Pennsylvania resident Frank Finan filmed condensate tank methane emissions with his infrared FLIR GasFindIR camera. With the FLIR GasFindIR, hydrocarbon emissions, including methane, can be seen with the naked eye as black smoke or steam. Emissions like this are migrating into Baltimore’s air. 

Federal lawmakers have blocked an attempt by President Donald Trump to cancel Obama-era methane rules — at least on federal lands. Though Trump’s Environmental Protection Agency has quietly cancelled Obama’s broader methane emissions regulation enacted in 2015, thanks to the move by the Senate, oil and gas must still capture and reduce fugitive methane emissions on fed lands. This unlikely block is actually a big deal for citizens who live near fracking sites, the tax coffers of certain states and all citizens who live on Planet Earth.

President Trump and his administration have taken the regulatory chainsaw known as the Congressional Rule Act to most Obama-era environmental rules. The act gives new administrations 60 days to overturn previous rules enacted by outgoing administrations.

Three GOP senators — John McCain of Arizona, Susan Collins of Maine and Lindsey Graham of South Carolina, — joined Democrats this week to keep on the legal books an oil and gas methane reduction rule. The rule forces oil and gas operators to capture — and pay royalties — for the methane gas spewed by oil and gas wells on leased federal lands.

It’s important to note that until Obama’s tenure, oil and gas could legally vent, flare and silently leak stray gases from drilling operations into the air. Only recently have Colorado and North Dakota tackled regulating fracking’s horrendous air pollution. For the last 158 years since the first U.S. oil well was drilled, the oil and gas industry has knowingly emitted, flared, vented and leaked massive amounts of unhealthy and climate-changing methane into our atmosphere — all without paying Uncle Sam royalties. Trump would like to make sure this continues.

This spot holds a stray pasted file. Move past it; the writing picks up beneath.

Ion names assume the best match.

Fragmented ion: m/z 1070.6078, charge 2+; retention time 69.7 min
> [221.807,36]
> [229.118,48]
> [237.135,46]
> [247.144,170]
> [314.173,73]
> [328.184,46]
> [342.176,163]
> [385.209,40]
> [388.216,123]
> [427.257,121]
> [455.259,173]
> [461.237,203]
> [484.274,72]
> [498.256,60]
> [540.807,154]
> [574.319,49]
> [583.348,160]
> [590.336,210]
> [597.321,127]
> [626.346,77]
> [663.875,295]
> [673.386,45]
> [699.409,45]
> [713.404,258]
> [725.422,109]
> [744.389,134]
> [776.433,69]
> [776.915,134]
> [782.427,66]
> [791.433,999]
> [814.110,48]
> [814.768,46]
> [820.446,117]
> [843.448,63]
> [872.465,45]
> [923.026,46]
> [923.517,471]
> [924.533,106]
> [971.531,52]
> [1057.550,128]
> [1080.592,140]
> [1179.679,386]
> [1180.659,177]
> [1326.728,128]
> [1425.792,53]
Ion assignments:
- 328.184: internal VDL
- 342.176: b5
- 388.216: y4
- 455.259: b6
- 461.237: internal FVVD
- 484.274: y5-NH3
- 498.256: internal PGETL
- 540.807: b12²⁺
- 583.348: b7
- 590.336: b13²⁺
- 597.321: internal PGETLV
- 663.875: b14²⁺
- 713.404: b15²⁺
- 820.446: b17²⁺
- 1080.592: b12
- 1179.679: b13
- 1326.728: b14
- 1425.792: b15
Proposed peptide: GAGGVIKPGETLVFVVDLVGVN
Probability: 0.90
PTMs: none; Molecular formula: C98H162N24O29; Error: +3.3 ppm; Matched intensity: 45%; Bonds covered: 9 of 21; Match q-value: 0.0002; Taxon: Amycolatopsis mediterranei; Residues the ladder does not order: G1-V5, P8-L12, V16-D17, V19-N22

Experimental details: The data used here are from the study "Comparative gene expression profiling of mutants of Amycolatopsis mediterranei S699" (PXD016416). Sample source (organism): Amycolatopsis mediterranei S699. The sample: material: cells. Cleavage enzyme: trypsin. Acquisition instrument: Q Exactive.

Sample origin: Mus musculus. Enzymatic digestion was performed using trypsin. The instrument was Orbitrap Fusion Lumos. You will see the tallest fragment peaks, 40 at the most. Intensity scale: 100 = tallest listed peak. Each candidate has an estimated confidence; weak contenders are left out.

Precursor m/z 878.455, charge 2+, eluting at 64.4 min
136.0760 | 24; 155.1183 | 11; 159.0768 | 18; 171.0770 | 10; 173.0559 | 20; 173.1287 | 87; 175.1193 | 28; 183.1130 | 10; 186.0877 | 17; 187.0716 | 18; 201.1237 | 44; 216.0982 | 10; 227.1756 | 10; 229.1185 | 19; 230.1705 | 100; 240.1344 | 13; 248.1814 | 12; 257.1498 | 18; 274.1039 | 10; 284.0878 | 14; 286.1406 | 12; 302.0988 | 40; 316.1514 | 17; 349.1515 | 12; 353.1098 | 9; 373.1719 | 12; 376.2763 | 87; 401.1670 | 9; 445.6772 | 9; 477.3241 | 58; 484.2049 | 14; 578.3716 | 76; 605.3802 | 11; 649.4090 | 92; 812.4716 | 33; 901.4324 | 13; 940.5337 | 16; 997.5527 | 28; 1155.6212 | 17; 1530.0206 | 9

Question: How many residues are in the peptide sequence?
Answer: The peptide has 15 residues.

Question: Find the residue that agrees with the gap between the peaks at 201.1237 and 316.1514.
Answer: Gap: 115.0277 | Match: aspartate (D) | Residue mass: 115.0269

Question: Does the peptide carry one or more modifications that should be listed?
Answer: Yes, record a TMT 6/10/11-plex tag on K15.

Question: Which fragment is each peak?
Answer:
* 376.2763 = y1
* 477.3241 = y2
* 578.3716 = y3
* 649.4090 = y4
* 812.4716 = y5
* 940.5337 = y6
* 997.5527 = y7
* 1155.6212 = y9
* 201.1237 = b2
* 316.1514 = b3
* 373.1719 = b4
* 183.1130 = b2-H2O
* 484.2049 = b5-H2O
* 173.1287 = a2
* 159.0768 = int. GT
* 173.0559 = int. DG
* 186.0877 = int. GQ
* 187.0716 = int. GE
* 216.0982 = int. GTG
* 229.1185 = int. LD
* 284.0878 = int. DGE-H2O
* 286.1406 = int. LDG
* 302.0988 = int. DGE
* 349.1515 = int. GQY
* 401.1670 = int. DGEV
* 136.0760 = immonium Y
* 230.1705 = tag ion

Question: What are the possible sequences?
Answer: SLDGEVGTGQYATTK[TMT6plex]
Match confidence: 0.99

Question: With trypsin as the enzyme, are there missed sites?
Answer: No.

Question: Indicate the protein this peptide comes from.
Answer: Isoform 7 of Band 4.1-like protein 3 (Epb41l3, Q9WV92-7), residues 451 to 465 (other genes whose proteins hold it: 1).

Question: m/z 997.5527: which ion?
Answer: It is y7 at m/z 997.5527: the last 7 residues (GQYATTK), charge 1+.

Why care about methane?

Methane (CH4) levels are 1,850 ppb today from pre-industrial revolution levels of ~500 ppb. Credit: NOAA.

Major Climate Change Greenhouse Gas: Methane is an odorless and clear gas that mostly composes the natural gas that heats your home and fuels power plants. It’s also a greenhouse gas that’s way more potent than carbon dioxide (CO2). Like CO2, global methane levels are sky-high because humans have been burning and drilling fossil fuels since 1703. But methane is 80 times more potent than carbon dioxide in its first twenty years in the air. Methane is also emitted from cows, agriculture and the Arctic’s now-thawing frozen tundra.

Disgusting and toxic air pollution: As we’ve reported, for the 15 million-plus Americans who live near fracking wells, air pollution is rampant. When the gases release, many other toxic and unhealthy compounds are included in the ominously titled category of “fugitive gas emissions.” Methane joins CO2, smog-forming nitrogen oxide, cancer-causing BTEX volatile organic compounds (benzene, toluene, ethylene and xylene), radioactive isotopes, formaldehyde and hydrogen sulfide. There’s more, too, but do I need to keep going?

Though scientific studies were far behind fracking’s boom that began in 2004, it’s clear humans were not intended to breathe these chemicals, as many who live close to fracking wells suffer negative health consequences. The short list of fracking air pollution health issues includes cancer, asthma, birth defects, skin ailments, premature births and death.

Time is running out: Until recently, scientists made predictions about climate change in terms of end-of-century timetables. The year 2099 is far, far, far away.

But not anymore. Scientists now report we have 15 years before our planet’s climate shifts to unknown territory. A massive ice shelf is expected to break off in days or weeks.

Dialing up your climate change education is key. Taking control of your individual carbon pollution is worthwhile. And supporting businesses and nonprofits that invest in renewable energy will help rebuke the federal government’s dangerous move to outdated business-as-usual pollution.

The oil and gas industries have made strides in capturing intentional flared methane from newly drilled gas wells, reaching an overall eight percent reduction. North Dakota is also piping more gas, rather than flaring the gas found when drilling for oil. Credit: Frank Finan.

Laurel Peltier writes the environment GreenLaurel column every Thursday in the Baltimore Fishbowl.